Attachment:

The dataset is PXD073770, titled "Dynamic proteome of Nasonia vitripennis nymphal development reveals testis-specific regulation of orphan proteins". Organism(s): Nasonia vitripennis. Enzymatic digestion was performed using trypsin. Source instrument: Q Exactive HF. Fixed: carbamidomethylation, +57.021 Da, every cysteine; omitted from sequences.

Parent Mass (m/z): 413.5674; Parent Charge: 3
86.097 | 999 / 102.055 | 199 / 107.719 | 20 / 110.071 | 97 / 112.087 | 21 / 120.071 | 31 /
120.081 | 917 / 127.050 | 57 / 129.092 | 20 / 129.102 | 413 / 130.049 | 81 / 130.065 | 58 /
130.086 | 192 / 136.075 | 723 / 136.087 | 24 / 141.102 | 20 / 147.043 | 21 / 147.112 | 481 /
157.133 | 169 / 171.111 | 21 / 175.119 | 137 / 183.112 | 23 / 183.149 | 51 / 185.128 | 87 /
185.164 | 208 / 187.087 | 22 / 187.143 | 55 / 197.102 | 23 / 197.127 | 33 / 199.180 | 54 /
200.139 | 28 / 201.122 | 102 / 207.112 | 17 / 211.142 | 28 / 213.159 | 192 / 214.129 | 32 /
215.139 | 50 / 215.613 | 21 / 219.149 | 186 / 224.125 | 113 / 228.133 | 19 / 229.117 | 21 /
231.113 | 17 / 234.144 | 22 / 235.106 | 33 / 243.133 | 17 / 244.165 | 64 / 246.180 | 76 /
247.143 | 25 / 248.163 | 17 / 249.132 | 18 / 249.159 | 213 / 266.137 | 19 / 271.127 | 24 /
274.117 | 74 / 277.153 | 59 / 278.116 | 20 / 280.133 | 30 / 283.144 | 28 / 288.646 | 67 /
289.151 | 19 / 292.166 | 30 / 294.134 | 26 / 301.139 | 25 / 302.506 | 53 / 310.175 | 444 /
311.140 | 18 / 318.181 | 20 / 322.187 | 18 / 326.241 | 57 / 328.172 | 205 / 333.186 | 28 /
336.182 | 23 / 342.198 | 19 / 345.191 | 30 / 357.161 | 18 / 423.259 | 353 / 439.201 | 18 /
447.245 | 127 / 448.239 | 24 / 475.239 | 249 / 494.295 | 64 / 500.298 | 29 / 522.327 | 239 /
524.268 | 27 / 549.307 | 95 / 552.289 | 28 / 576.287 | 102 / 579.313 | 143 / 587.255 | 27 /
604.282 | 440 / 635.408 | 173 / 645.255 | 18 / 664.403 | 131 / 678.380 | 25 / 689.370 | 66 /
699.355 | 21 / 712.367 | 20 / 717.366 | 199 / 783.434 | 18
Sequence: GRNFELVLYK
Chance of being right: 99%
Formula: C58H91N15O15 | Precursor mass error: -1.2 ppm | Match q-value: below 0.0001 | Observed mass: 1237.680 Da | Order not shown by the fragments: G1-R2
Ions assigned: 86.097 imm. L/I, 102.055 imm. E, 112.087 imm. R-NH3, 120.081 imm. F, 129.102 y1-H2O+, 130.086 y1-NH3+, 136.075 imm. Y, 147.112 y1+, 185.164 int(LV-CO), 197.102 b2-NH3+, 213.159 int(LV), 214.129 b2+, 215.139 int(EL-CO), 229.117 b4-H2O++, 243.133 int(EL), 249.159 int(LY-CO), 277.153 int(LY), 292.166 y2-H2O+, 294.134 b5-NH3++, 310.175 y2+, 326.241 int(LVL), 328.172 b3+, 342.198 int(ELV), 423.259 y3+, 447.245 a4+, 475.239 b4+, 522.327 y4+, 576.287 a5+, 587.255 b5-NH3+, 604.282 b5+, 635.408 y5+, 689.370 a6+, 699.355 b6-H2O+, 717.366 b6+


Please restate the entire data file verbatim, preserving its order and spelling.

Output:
The dataset is PXD073770, titled "Dynamic proteome of Nasonia vitripennis nymphal development reveals testis-specific regulation of orphan proteins". Organism(s): Nasonia vitripennis. Enzymatic digestion was performed using trypsin. Source instrument: Q Exactive HF. Fixed: carbamidomethylation, +57.021 Da, every cysteine; omitted from sequences.

Parent Mass (m/z): 413.5674; Parent Charge: 3
86.097 | 999 / 102.055 | 199 / 107.719 | 20 / 110.071 | 97 / 112.087 | 21 / 120.071 | 31 /
120.081 | 917 / 127.050 | 57 / 129.092 | 20 / 129.102 | 413 / 130.049 | 81 / 130.065 | 58 /
130.086 | 192 / 136.075 | 723 / 136.087 | 24 / 141.102 | 20 / 147.043 | 21 / 147.112 | 481 /
157.133 | 169 / 171.111 | 21 / 175.119 | 137 / 183.112 | 23 / 183.149 | 51 / 185.128 | 87 /
185.164 | 208 / 187.087 | 22 / 187.143 | 55 / 197.102 | 23 / 197.127 | 33 / 199.180 | 54 /
200.139 | 28 / 201.122 | 102 / 207.112 | 17 / 211.142 | 28 / 213.159 | 192 / 214.129 | 32 /
215.139 | 50 / 215.613 | 21 / 219.149 | 186 / 224.125 | 113 / 228.133 | 19 / 229.117 | 21 /
231.113 | 17 / 234.144 | 22 / 235.106 | 33 / 243.133 | 17 / 244.165 | 64 / 246.180 | 76 /
247.143 | 25 / 248.163 | 17 / 249.132 | 18 / 249.159 | 213 / 266.137 | 19 / 271.127 | 24 /
274.117 | 74 / 277.153 | 59 / 278.116 | 20 / 280.133 | 30 / 283.144 | 28 / 288.646 | 67 /
289.151 | 19 / 292.166 | 30 / 294.134 | 26 / 301.139 | 25 / 302.506 | 53 / 310.175 | 444 /
311.140 | 18 / 318.181 | 20 / 322.187 | 18 / 326.241 | 57 / 328.172 | 205 / 333.186 | 28 /
336.182 | 23 / 342.198 | 19 / 345.191 | 30 / 357.161 | 18 / 423.259 | 353 / 439.201 | 18 /
447.245 | 127 / 448.239 | 24 / 475.239 | 249 / 494.295 | 64 / 500.298 | 29 / 522.327 | 239 /
524.268 | 27 / 549.307 | 95 / 552.289 | 28 / 576.287 | 102 / 579.313 | 143 / 587.255 | 27 /
604.282 | 440 / 635.408 | 173 / 645.255 | 18 / 664.403 | 131 / 678.380 | 25 / 689.370 | 66 /
699.355 | 21 / 712.367 | 20 / 717.366 | 199 / 783.434 | 18
Sequence: GRNFELVLYK
Chance of being right: 99%
Formula: C58H91N15O15 | Precursor mass error: -1.2 ppm | Match q-value: below 0.0001 | Observed mass: 1237.680 Da | Order not shown by the fragments: G1-R2
Ions assigned: 86.097 imm. L/I, 102.055 imm. E, 112.087 imm. R-NH3, 120.081 imm. F, 129.102 y1-H2O+, 130.086 y1-NH3+, 136.075 imm. Y, 147.112 y1+, 185.164 int(LV-CO), 197.102 b2-NH3+, 213.159 int(LV), 214.129 b2+, 215.139 int(EL-CO), 229.117 b4-H2O++, 243.133 int(EL), 249.159 int(LY-CO), 277.153 int(LY), 292.166 y2-H2O+, 294.134 b5-NH3++, 310.175 y2+, 326.241 int(LVL), 328.172 b3+, 342.198 int(ELV), 423.259 y3+, 447.245 a4+, 475.239 b4+, 522.327 y4+, 576.287 a5+, 587.255 b5-NH3+, 604.282 b5+, 635.408 y5+, 689.370 a6+, 699.355 b6-H2O+, 717.366 b6+